Seasoned listeners for Beethoven’s symphonies and concertos know that interpretations can follow contemporary fashion, from the heroic and sonorous grand manner readings of the late 19th and early 20th centuries to the architectural approach after WW II, and even conductor Roger Norrington’s recent sleek and fast renderings.

In Weill Hall on Oct. 15, conductor Nicholas McGegan fashioned persuasive readings of Beethoven's Sixth Symphony and third Piano Concerto with his Philharmonia Baroque Orchestra, an ensemble sharply reduced in size (30 musicians) from convention, and with soloist Robert Levin using an 1820-era fortepiano rather than the hall’s usual concert grand.

The Op. 37 C Minor Concerto occupied the entire first half and Mr. Levin’s performance captured the energy inherent in the composition that, unlike the composer’s later two piano concertos, never quite breaks out. Following the long orchestral introduction with fine clarinet (Bryan Conger) and flute (Janet See) playing, the piano’s reduced sound sparkled in fast runs but sporadically was lost in the sonic fabric. In comments to the audience Mr. Levin said he would discard Beethoven’s much-loved first-movement cadenza and would improvise one, as well as similar but shorter cadenzas in the second and third movements.

This he did artistically and as well he played through tuttis, something never seen (or heard, as the piano’s sound here was almost mute) in Weill. A soloist playing inside the orchestra fabric (Golden Age pianists like Hofmann and Busoni did this in movement-ending tuttis) is simply not done now, but with the fortepiano’s reduced resonance it made little difference. Mr. Levin played without pedal in the exposition and used little thereafter, highlighting left-hand sforzandos and arpeggiating chords that were not so indicated in the score but were deliciously effective. Mr. McGegan set a judicious tempo throughout.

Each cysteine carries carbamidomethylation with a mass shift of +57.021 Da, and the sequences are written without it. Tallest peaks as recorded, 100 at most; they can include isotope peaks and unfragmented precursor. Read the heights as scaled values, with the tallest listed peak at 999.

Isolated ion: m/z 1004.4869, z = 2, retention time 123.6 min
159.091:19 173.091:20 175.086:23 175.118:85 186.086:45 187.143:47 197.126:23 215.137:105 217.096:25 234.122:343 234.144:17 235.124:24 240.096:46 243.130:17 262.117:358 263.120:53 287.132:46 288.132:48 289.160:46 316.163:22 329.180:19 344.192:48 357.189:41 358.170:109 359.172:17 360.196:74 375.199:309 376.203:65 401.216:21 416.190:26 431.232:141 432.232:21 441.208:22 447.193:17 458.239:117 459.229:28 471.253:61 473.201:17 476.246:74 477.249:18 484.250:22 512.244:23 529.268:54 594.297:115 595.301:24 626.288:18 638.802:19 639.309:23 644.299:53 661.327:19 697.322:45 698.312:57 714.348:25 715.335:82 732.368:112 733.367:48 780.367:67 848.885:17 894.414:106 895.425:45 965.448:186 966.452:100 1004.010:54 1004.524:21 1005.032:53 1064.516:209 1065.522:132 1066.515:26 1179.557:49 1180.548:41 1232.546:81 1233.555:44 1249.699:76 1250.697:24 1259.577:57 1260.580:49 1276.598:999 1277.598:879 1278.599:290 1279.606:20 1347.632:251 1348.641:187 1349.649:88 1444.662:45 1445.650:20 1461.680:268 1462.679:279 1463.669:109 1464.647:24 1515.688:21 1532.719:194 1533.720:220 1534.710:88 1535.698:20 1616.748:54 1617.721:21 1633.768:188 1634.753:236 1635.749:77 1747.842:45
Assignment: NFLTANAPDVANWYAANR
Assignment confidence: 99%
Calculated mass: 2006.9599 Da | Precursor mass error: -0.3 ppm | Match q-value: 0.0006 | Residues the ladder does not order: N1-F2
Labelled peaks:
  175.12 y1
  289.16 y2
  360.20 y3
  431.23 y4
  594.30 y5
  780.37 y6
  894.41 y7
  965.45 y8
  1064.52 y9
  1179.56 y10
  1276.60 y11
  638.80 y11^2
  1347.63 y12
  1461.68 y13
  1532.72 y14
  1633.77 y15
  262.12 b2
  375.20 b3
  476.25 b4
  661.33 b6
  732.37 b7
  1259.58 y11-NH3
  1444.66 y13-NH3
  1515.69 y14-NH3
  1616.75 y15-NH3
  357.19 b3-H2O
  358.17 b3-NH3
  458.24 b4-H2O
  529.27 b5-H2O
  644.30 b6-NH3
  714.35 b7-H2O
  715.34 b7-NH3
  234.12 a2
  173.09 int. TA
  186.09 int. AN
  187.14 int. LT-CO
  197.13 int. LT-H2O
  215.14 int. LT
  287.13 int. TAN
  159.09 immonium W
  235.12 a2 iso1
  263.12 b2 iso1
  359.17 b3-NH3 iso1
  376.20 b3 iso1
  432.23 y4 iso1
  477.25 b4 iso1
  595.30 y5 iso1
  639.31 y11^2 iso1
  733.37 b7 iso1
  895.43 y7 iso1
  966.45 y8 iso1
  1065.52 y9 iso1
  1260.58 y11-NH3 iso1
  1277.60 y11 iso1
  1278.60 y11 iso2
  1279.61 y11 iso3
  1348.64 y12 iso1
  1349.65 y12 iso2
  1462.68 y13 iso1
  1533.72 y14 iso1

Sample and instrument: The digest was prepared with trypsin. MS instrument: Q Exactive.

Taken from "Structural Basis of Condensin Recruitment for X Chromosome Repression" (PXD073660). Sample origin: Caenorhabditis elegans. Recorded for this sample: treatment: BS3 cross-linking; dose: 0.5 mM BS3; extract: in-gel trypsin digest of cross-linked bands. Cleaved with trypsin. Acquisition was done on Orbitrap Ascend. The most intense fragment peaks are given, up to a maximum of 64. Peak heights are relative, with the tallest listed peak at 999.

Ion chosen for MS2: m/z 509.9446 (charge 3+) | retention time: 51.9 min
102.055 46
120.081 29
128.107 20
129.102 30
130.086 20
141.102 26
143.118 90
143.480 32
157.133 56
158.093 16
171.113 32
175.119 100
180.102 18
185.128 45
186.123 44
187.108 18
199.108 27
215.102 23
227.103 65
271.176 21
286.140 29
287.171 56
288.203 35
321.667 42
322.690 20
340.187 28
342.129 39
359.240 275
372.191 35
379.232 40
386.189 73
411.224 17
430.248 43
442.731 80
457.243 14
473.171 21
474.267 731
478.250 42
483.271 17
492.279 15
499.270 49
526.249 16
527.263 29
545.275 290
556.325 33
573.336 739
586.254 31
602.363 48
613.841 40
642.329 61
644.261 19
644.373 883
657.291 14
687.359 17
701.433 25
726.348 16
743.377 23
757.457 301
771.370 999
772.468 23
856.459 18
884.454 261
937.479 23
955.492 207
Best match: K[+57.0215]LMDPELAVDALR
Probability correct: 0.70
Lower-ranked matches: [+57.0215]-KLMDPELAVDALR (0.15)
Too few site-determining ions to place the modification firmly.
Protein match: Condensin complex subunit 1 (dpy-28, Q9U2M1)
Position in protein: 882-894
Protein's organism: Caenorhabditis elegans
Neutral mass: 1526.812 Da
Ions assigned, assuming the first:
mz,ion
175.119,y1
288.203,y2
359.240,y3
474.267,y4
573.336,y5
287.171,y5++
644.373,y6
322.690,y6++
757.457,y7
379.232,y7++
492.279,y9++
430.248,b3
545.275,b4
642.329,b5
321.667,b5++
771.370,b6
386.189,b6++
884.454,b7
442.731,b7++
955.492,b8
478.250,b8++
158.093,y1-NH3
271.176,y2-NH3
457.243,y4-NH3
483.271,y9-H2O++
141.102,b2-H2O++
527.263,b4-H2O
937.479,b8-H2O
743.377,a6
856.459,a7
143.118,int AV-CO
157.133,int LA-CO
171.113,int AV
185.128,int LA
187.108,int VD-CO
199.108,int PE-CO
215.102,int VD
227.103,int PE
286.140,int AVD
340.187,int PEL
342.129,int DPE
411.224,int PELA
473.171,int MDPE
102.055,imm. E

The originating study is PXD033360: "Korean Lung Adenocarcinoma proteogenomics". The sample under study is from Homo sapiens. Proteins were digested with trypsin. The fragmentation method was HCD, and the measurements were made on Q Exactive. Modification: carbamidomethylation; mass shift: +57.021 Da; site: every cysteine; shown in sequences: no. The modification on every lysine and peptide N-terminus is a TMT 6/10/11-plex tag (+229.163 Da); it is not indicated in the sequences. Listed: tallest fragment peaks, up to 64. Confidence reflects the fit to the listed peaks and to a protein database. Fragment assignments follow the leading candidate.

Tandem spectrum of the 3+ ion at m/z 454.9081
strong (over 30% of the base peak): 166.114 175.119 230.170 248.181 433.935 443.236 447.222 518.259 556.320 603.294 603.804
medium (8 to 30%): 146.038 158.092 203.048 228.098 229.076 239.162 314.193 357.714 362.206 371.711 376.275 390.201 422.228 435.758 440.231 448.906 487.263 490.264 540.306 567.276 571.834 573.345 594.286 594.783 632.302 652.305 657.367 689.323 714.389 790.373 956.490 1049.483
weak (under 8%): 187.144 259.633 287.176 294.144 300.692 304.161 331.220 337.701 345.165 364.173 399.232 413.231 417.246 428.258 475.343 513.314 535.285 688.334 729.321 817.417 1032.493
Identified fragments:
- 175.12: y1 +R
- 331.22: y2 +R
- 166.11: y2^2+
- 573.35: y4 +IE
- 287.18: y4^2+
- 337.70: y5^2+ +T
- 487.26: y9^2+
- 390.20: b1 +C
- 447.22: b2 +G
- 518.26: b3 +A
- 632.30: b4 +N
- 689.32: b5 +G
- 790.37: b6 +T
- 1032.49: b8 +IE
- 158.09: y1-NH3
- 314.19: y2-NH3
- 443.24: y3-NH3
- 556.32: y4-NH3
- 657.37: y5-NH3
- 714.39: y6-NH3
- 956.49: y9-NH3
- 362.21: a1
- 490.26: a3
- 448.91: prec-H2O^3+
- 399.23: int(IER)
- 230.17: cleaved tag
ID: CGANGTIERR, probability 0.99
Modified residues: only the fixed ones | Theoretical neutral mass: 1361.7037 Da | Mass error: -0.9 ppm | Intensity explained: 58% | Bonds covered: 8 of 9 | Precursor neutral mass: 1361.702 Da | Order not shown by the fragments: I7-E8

Unexpected pianistic improvisations with lots of pedal continued in the entrancing Largo, only to be interrupted by a stuck key in the piano action, and while Mr. Levin provided witty remarks the Orchestra’s on-site technician fixed the mechanism and the movement started over. Featured here were snazzy rhythms and fast descending runs on top of the keys where the composer indicates an entire theme while depressing the pedal, and a distantly related key of E Major. Exquisite.

In the concluding Rondo there were more savory surprises with sharply etched dissonant seconds and new turns and agogics. Often the conductor looked at length over his shoulder at Mr. Levin, waiting for the extemporizing to end and to cue the orchestra to enter. It was a visual and sonic treat, and playing loyal in every way to Beethoven’s intentions. The last cadenza was gay and even coquettish, and again Mr. Conger’s clarinet solos were superb.

Following intermission the F Major “Pastoral” Symphony was played, Beethoven’s only symphony with a set literary program. However bucolic, Mr. McGegan’s tempos were hardly pastoral and he charged quickly ahead with little attention to ritards or spaces between long phrases. But make no mistake, the conductor was a master of small details in this extraordinary music and drew from the Orchestra playing of distinct articulation and luminous sound. The winds were captivating, especially oboist Marc Schachman and bassoonist Andrew Schwartz. Less impressive were wrong notes from the valveless horns, and often in runs they were unable to match tempo.

In the Andante, Mr. McGegan adroitly brought out the bird call flourishes that for me were mixtures of mockingbirds and thrushes, and the trading of wind phrases (Lars Johannesson’s piccolo, Mindy Rosenfeld’s flute, Mr. Conger’s clarinet) were always exemplary. In the Allegro third and fourth movements Mr. McGegan summoned dramatic contrasts and moved convincingly between agitated and slightly raw dances (“Merry Gathering”) to a musical thunderstorm of palpable ferocity. Weill’s orchestra clarity was in evidence, as was Kent Reed's timpani playing.

The final Allegretto was transitional and transparent with the dignified main theme played resplendently by the violins over a pizzicato line in bass and cello. It sounded strangely “modern,” certainly a tribute to the composer’s amazing skill at variation and creativity, and Mr. McGegan’s strict tempos and deft control.

It was a performance of clarity and vigor, and for the audience of 500 seated solely in the Hall’s orchestra section there was no reason to regret the absence of a numerically larger ensemble.

To the standing ovation no encore was offered.